Costa visits an awesome orchard in the hills north west of Sydney and meets up with third generation citrus grower, Mark Engall, to talk everything from grafting to grapefruits!

According to Mark, grafted citrus are the only way to grow. “I know there are people trying to grow from cuttings, but, for me, grafted citrus are stronger trees, more pest and disease resistant and, most importantly, give you more fruit much more quickly!” explains Mark.

All the citrus grown and sold at Mark’s nursery are grafted, and he explains that the tree you may buy from your local nursery has taken three years to get there – from the rootstock to the saleable product. Each citrus is actually two separate plant parts– the rootstock and the scion or top stock.

• Rootstock – the underground and root-forming part of the citrus`, generally selected for vigour and disease resistance.
• Scion – The “top section” of the plant, grafted onto the rootstock, that will eventually produce the foliage, stems and of course, the flowers.

And the process for growing and grafting is simple:
1. Plant seeds of desired rootstock into pots (Mark uses ‘Flying Dragon’ – a mutation of Citrus trifoliata, highly regarded for it’s dwarfing properties).
2. After 12 months of growing, rootstock are potted on into individual grow bags
3. At this stage, during the growing season, the grafting of the bud stock to the rootstock can occur
4. Select appropriate scion or budstock – individual buds are cut from new growth of the desired citrus – each bud/leaf petiole can become a new citrus tree
5. Using a sharp budding knife, slice just below the leaf petiole, with the knife almost flat against the stem. Slice upwards, under the bud and remove.
6. On the rootstock, find a clean, undamaged area of trunk to graft on to and remove thorns and foliage in the area.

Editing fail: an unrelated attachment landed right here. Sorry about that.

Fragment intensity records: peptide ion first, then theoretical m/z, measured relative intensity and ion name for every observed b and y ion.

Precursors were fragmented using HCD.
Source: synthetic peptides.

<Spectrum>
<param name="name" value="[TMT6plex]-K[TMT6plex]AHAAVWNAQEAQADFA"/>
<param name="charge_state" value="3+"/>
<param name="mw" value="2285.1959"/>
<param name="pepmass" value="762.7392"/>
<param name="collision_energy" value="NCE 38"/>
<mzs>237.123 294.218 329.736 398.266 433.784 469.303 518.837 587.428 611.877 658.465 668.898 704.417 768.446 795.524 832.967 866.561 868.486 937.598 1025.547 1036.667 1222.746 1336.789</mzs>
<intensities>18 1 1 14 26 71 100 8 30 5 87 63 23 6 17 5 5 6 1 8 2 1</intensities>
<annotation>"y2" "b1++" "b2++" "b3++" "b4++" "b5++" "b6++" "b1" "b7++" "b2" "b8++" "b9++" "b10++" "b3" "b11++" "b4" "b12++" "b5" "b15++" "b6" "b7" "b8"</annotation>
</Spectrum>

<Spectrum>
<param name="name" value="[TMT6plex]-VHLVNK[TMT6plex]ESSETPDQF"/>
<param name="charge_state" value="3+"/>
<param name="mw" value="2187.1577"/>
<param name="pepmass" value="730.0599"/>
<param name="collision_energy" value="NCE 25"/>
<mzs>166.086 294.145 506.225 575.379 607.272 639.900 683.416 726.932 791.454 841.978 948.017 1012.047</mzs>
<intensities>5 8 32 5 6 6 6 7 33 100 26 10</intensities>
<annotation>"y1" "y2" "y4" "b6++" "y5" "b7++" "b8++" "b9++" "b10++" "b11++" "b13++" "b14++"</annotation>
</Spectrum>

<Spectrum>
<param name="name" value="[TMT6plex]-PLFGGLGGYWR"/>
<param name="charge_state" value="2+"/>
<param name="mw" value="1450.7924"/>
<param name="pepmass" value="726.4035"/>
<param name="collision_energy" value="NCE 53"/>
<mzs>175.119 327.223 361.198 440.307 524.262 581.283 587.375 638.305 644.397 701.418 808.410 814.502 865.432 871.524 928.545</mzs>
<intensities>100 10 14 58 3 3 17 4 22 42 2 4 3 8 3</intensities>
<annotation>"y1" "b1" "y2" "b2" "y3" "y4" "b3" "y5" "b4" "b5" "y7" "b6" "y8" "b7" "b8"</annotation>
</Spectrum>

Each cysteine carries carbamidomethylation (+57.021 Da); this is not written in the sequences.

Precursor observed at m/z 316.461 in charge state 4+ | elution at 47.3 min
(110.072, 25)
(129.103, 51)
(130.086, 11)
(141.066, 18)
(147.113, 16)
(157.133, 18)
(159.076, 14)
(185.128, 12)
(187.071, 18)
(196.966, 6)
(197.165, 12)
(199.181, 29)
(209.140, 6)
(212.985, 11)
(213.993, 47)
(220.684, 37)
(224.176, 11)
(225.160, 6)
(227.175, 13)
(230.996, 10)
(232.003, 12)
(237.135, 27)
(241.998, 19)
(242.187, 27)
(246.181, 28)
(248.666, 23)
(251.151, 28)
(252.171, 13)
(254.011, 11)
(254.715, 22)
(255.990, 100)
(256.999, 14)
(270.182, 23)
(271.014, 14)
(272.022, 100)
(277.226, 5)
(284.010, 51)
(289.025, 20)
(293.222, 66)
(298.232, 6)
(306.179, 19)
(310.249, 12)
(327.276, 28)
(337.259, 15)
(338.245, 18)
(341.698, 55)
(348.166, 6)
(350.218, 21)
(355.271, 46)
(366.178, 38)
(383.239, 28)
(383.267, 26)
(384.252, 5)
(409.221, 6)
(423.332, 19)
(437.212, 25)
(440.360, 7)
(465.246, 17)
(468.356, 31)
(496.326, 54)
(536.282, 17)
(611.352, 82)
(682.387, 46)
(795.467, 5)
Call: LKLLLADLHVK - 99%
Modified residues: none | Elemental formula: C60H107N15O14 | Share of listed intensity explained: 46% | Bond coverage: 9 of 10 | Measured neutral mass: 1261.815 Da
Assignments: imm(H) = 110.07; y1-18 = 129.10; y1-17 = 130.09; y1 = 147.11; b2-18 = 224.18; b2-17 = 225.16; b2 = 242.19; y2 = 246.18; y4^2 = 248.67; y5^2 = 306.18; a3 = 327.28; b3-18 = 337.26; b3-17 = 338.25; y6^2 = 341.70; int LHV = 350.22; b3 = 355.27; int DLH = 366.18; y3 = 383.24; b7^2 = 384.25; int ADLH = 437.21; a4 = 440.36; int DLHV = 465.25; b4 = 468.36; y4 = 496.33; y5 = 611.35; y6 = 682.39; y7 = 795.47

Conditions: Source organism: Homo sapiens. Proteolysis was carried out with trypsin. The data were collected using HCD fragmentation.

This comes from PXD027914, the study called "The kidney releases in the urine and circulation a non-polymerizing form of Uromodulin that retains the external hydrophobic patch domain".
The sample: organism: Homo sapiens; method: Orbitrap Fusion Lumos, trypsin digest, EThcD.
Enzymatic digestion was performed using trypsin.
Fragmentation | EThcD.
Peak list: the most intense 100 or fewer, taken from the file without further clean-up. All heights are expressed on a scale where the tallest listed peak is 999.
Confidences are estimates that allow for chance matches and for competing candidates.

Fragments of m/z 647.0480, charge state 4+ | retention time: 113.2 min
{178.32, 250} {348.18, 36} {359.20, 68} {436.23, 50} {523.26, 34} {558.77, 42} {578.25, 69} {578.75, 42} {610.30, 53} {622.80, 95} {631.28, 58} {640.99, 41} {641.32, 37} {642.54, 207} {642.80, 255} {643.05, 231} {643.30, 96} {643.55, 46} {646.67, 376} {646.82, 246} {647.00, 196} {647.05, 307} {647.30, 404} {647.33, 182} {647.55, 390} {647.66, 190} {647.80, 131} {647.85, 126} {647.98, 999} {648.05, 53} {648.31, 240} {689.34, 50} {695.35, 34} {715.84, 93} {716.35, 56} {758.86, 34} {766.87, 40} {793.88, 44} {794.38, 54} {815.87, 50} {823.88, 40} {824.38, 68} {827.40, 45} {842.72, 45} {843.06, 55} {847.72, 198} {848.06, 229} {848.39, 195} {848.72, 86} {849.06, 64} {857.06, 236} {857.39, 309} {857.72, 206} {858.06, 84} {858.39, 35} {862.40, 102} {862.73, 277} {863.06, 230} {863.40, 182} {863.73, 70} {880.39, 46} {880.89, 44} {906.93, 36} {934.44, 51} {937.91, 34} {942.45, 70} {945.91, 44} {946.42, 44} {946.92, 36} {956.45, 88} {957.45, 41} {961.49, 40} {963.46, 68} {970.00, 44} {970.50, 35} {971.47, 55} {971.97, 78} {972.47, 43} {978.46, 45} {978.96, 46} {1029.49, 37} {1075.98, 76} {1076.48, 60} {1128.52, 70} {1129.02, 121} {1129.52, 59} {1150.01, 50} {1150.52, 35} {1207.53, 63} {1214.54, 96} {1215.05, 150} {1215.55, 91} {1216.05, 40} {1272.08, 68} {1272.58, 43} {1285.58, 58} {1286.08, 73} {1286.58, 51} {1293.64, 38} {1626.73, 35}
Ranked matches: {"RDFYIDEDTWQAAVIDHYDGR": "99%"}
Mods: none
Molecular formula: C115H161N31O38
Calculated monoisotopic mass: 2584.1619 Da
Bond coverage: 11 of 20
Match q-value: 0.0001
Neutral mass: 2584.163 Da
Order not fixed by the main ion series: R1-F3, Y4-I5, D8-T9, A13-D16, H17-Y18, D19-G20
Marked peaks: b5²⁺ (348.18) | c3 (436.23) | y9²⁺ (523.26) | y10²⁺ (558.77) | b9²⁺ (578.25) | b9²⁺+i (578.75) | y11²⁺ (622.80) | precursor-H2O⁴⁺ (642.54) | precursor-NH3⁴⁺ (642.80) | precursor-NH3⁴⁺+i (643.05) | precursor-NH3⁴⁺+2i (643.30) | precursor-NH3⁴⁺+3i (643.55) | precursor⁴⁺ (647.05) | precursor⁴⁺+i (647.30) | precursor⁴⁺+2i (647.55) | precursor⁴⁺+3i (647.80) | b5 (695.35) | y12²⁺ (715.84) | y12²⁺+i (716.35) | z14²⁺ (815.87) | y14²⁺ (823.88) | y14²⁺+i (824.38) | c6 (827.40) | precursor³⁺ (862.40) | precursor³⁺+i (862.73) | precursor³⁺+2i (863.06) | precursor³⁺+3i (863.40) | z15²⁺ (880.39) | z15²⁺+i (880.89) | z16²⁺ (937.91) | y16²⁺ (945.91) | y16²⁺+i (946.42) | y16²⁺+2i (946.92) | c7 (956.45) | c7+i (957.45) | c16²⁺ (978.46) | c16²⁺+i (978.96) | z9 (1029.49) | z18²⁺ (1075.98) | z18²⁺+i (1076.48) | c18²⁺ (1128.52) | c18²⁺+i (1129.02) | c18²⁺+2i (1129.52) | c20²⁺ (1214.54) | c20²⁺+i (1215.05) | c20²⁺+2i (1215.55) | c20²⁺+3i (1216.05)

7. Using the budding knife, make a shallow, vertical cut on the stem, and a horizontal shallow slice across the top of the original cut, to form a ‘T’ shape
8. Using the bark-lifter on the budding knife, gently lift the bark on each side and top of the ‘T’
9. Slip the prepared bud into the ‘T’ on the rootstock, fold edges of ‘T’ over the bud and trim any excess “tail” from the bud-stock
10. Wrap area tightly with budding tape to prevent moisture ingress – bud can be covered as it will grow through the tape.
11. After a month or two, this bud should have begun to grow away, and develop its own foliage. Once this has occurred, the excess top growth of the rootstock can be removed.
a. This ensures all the plants energy and growth is directed into the graft, rather than the rootstock
But, how do we go about maintaining older trees so that they continue to produce? Costa has that covered as well, and undertakes some vigorous “pruning” on a twenty-year-old Red Grapefruit (Citrus paradisi cv.) that hasn’t been pruned since planting and it shows. Loss of vigour, poor foliage coverage in the canopy, dead wood and small fruits. Here are Costa and marks top tips for rejuvenating and reinvigorating a tired citrus tree:
Skeleton Prune – undertaken in late winter or early spring to rejuvenate citrus that have lost vigour, but are still healthy and have a sound root system
1. Remove all small dead and damaged branches, and those crossing over or rubbing on others
2. Remove all leaves and twigs cleanly, with sharp pruning tools
3. Cut all the main branches that form the framework of the tree at 2 – 5cm diameter so that only the skeleton remains
4. Assess the skeleton of the tree, and further remove any multi-branched ends
5. Within 18 – 24 months, this tree will come back beautifully, and produce buckets of fruit
a. Trust the process – the tree may be without fruit in the first 12 months as it puts its energy into foliage production, but after that, you’ll be rolling in citrus!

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